· Boris Kayser of the Fermi National Accelerator Lab states: "The Sun produces energy through nuclear reactions on which life on Earth depends, and those reactions could not occur without neutrinos."
· About a hundred trillion neutrinos produced by the Sun's core pass through your body every second of the day and night yet they do no harm or leave no trace.
· Neutrinos travel through the Earth unhindered, like bullets cutting through fog.

I found this book to be informative and entertaining a rare combination for a science book. The author included nuggets of biographical details for the principle scientist mentioned that contributed to my appreciation of the challenges and conflicts they had to overcome.

The usefulness of this book is enhanced by a glossary of terms, a timeline of events, notes and an index. The timeline is almost a summary outline of the text, which I found particularly helpful.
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6 of 7 people found the following review helpful
on January 21, 2014
I thoroughly enjoyed reading this book - it is well-written in understandable language, has occasional laugh out loud moments, and introduces a fascinating topic!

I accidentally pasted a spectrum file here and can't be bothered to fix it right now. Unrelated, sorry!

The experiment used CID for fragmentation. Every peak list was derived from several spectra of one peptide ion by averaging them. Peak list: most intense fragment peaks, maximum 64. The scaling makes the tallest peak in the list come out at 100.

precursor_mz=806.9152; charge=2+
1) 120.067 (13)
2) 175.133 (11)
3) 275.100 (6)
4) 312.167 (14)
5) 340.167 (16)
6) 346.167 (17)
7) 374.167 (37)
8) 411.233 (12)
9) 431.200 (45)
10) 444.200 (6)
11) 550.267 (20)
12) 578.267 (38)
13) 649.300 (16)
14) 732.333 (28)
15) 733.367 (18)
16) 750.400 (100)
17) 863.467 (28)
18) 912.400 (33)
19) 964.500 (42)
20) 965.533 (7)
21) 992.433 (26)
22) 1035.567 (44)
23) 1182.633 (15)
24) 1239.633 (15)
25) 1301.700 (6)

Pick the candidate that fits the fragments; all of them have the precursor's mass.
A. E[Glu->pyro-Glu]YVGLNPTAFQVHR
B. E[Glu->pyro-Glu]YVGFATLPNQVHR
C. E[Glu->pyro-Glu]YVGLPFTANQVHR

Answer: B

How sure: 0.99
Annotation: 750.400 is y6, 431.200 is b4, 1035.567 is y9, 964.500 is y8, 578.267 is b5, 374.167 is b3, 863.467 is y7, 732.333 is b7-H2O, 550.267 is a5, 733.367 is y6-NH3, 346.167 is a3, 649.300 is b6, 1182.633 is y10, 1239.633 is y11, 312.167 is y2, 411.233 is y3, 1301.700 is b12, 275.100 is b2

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3 of 3 people found the following review helpful
on March 10, 2014
Great and simple book! Lets you understand the basics of the physics involved. Do not expect an in-depth analysis, but a general overview to understand the phenomena that is being addressed.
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2 of 2 people found the following review helpful
on February 19, 2014
I really enjoyed reading about the neutrino hunters. It was enjoyable because it described the scientists who imagined the theories and the ones who discovered things about neutrinos by experiment. Especially interesting were the sections about Ettore Majorama and Bruno Pontecorvo. I enthusiastically recommend this book.

Peter McNally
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1 of 1 people found the following review helpful